So, everything’s going great at your church. Sunday mornings have record attendance. The children’s ministry is thriving. There’s more volunteers than you know what to do with. But despite seeming to have it all together, you just can’t get your giving to grow no matter what you do.

Unfortunately, this is the case for a lot of churches. As a Giving Consultant at SecureGive, I’ve worked with thousands of churches of all shapes and sizes, many of which are struggling to build their generosity. Don’t let this be you.

Here are 6 signs that I frequently see in churches struggling with generosity and how to fix them:

Sign #1: A small amount of people make up for a LARGE percentage of your church’s overall giving.

Let’s be honest. If you lost just a handful of these generous donors, the church would be in a real mess.

The 80/20 rule is real. This rule states that, on average, tithers make up only 10-25% of your entire congregation. However by cultivating a culture of generosity, this percentage WILL grow. But why doesn’t your church have a culture of generosity? Well, that leads me to the next sign…

Sign #2: Giving is only talked about once or twice a year.

Don’t just talk about giving during Christmas or before you start a new capital campaign.

For a church to establish a culture of generosity, giving must be discussed at every service and be an integral part of discipleship.

For a church to establish a culture of generosity, giving must be discussed at every service and be an integral part of discipleship.

The topic of giving is important to Jesus. In fact, 11 out of His 39 parables deal with money. If it is important to Him, it should be important to us- not only on a Sunday morning, but in every area of making disciples.

Sign #3: Pastors are reluctant to talk about giving.

This doesn’t mean pastors or church leaders never talk about the subject. But feel hesitant about leading discussions on generosity or get sweaty palms when someone asks a question about giving.

I get it. No one wants to be seen as the pastor who’s begging for money from the church. Or be misunderstood as trying to raise money for their own personal gain. And you don’t need me to tell you that after a sermon about giving, there’s a wide range of attendees’ opinions. While the negative comments may stand out more, 9 times out of 10 they are the outliers.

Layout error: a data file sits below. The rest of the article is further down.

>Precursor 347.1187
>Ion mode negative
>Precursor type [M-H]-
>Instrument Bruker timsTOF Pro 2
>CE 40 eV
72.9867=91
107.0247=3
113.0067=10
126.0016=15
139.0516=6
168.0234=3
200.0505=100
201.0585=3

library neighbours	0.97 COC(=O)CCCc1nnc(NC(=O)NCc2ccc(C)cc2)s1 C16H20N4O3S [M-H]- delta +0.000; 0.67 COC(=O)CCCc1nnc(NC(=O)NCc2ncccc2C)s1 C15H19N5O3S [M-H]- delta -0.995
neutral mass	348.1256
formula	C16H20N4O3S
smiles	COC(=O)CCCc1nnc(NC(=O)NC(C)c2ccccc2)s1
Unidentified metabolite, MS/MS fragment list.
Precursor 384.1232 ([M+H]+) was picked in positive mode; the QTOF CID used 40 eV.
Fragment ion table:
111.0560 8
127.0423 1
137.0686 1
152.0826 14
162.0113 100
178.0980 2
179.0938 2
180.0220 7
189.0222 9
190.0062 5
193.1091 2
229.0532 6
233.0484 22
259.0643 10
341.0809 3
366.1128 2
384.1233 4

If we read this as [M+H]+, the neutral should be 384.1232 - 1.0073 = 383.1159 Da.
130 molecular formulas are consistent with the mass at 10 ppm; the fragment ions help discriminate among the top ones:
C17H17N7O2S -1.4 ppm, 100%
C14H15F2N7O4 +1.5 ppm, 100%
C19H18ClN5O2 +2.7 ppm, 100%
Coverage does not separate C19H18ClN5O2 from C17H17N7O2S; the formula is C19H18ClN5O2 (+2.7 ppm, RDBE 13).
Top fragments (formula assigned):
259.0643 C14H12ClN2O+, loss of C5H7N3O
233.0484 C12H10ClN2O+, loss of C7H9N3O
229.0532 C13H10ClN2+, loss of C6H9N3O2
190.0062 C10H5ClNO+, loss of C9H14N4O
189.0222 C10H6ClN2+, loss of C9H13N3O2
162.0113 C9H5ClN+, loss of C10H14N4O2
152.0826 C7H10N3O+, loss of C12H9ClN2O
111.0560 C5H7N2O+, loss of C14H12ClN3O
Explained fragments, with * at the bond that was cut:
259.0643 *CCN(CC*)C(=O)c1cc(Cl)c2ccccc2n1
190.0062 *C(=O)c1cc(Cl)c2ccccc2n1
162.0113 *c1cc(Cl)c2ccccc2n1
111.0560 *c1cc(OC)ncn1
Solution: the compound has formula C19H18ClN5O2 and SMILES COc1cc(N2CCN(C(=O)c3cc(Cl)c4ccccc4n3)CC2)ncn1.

Speak confidently on generosity. God has called us to be generous not only as individual Christians but as a Church. And let me tell you, your congregation is truly eager to learn more about this. Along with teaching biblical principles, communicate that your financial blessing as a pastor is not dependent on your church’s giving, but rather on your own stewardship and generosity.

Sign #4: The staff does not tithe at least 10 percent.

If a church’s leadership isn’t giving a biblical tithe, why would the rest of the church? Leading by example is critical for creating a culture of generosity.

Don’t forget to disciple your church staff and leaders in the area of giving. There is no room for “do as I say, not as I do” anywhere in the church. And this is even more true when it comes to giving. Creating a culture of generosity starts with church leadership.

There is no room for “do as I say, not as I do” anywhere in the church. And this is even more true when it comes to giving.

Sign #5: You’re not using the right digital giving platform.

The pandemic transformed digital giving from a luxury into a necessity. What was an additional way to tithe before has now (in some cases) become the only way to tithe as churches were forced to host online services only.

Churches that accept tithing online increase overall donations by 32%, and 60% of those who attend are willing to give to their church digitally.

With the right digital giving platform in place, giving will grow in your church. Not only will you increase your giving, but with the right software features you can save time for your church staff and make reconciling transactions easier for those who handle the books.

Sign #6: There’s no clarity on how tithes and offerings are spent.

Church members may feel reluctant to give if they don’t know what their money is supporting.
Take time throughout the year to highlight how the dollars are being put to work. For example, if your church financially supports a specific organization in the community, show a video about how they’re making a difference.

Share with your congregation how their gifts are impacting lives and growing the kingdom!


Now is a great time to take inventory of how your church communicates the importance of giving generously. Take some time and reflect on areas your church can improve the message of giving and stewardship. The reality is, if we’re not teaching about it from the stage, and discipling our church members in this area, we are robbing them of the blessings from God that come when we are faithful with our finances. There’s no quick fix to cultivating a culture of generosity, but by recognizing the areas we can improve, seeking God, and being faithful to the mission He has called us to, we can lead our churches to live more generously than ever before!